Qaddafi, Terrorism, and the Origins of the U.S. Attack on Libya

By Brian L. Davis | Go to book overview

3

The United States and Libya on a Collision Course

Seven days after his inauguration, in a brief but widely reported passage in a speech welcoming the American hostages home from Iran, President Ronald Reagan had declared:

Let terrorists be aware that when the rules of international behavior are violated, our policy will be one of swift and effective retribution. We hear it said that we live in an era of a limit to our powers. Well, let it also be understood, there are limits to our patience. 1

It was a vow that the president would find difficult to keep. The inspiration for the promise of “swift and effective retribution” was obviously the military reprisal policy of Israel. Israel, however, a small country with few friends and little to lose, has a strong national consensus on the use of military force, a press subject to censorship in military matters, a geographical location close to the bases of its terrorist enemies, an overseas presence not so ubiquitous as to give terrorists targets to attack literally anywhere in the world, and a significant degree of endurance in its national character. In every one of these aspects Israel was antithetical to the United States. Reagan's promise of retaliation against terrorism nonetheless took on a significance of its own.


THE REAGAN ADMINISTRATION BESET BY TERRORISM

When the Reagan administration deployed Marines in West Beirut in 1982 it had not realized that it had fallen into a trap that would bring great humiliation

-57-

Notes for this page

Add a new note
If you are trying to select text to create highlights or citations, remember that you must now click or tap on the first word, and then click or tap on the last word.
One moment ...
Default project is now your active project.
Project items

Items saved from this book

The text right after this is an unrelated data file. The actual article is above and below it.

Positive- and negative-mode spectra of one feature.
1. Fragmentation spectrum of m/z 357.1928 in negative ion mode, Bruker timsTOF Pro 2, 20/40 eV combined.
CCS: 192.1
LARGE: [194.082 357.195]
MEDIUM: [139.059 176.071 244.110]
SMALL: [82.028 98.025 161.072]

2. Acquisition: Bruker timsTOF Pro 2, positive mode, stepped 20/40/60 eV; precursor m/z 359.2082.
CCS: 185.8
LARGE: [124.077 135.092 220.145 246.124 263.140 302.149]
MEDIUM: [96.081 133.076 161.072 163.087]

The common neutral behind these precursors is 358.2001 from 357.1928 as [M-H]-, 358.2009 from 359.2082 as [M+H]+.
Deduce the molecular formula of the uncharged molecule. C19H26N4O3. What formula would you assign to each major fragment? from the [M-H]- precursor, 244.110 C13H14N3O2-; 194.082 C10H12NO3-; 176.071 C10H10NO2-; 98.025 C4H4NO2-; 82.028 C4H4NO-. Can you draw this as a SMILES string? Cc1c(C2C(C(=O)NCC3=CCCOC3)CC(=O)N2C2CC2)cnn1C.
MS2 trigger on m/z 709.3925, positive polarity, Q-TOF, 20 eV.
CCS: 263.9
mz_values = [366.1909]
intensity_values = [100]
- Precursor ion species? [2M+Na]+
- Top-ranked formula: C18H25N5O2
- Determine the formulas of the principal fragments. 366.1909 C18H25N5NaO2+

This book has been saved
Highlights (0)
Some of your highlights are legacy items.

Highlights saved before July 30, 2012 will not be displayed on their respective source pages.

You can easily re-create the highlights by opening the book page or article, selecting the text, and clicking “Highlight.”

Citations (0)
Some of your citations are legacy items.

Any citation created before July 30, 2012 will labeled as a “Cited page.” New citations will be saved as cited passages, pages or articles.

We also added the ability to view new citations from your projects or the book or article where you created them.

Notes (0)
Bookmarks (0)

You have no saved items from this book

Project items include:
  • Saved book/article
  • Highlights
  • Quotes/citations
  • Notes
  • Bookmarks
Notes
Cite this page

Cited page

Style
Citations are available only to our active members.
Sign up now to cite pages or passages in MLA, APA and Chicago citation styles.

(Einhorn, 1992, p. 25)

(Einhorn 25)

1

1. Lois J. Einhorn, Abraham Lincoln, the Orator: Penetrating the Lincoln Legend (Westport, CT: Greenwood Press, 1992), 25, http://www.questia.com/read/27419298.

Cited page

Bookmark this page
Qaddafi, Terrorism, and the Origins of the U.S. Attack on Libya
Table of contents

Table of contents

  • Title Page iii
  • Contents v
  • Preface vii
  • Introduction ix
  • 1 - Muammar Al-Qaddafi, Leader of the Revolution 1
  • 2 - The United States and Libya, 1969-1983 33
  • 3 - The United States and Libya on a Collision Course 57
  • 4 - Operation Prairie Fire 101
  • 5 - The La Belle Discotheque Bombing and Its Aftermath 115
  • 6 - Operation El Dorado Canyon and Its Aftermath 133
  • Appendix 181
  • Bibliographical Essay 191
  • Index 193
Settings

Settings

Typeface
Text size Smaller Larger Reset View mode
Search within

Search within this book

Look up

Look up a word

  • Dictionary
  • Thesaurus
Please submit a word or phrase above.
Print this page

Print this page

Why can't I print more than one page at a time?

Full screen
/ 202

matching results for page

Cited passage

Style
Citations are available only to our active members.
Sign up now to cite pages or passages in MLA, APA and Chicago citation styles.

"Portraying himself as an honest, ordinary person helped Lincoln identify with his audiences." (Einhorn, 1992, p. 25).

"Portraying himself as an honest, ordinary person helped Lincoln identify with his audiences." (Einhorn 25)

"Portraying himself as an honest, ordinary person helped Lincoln identify with his audiences."1

1. Lois J. Einhorn, Abraham Lincoln, the Orator: Penetrating the Lincoln Legend (Westport, CT: Greenwood Press, 1992), 25, http://www.questia.com/read/27419298.

Cited passage

Thanks for trying Questia!

Please continue trying out our research tools, but please note, full functionality is available only to our active members.

Your work will be lost once you leave this Web page.

For full access in an ad-free environment, sign up now for a FREE, 1-day trial.

Already a member? Log in now.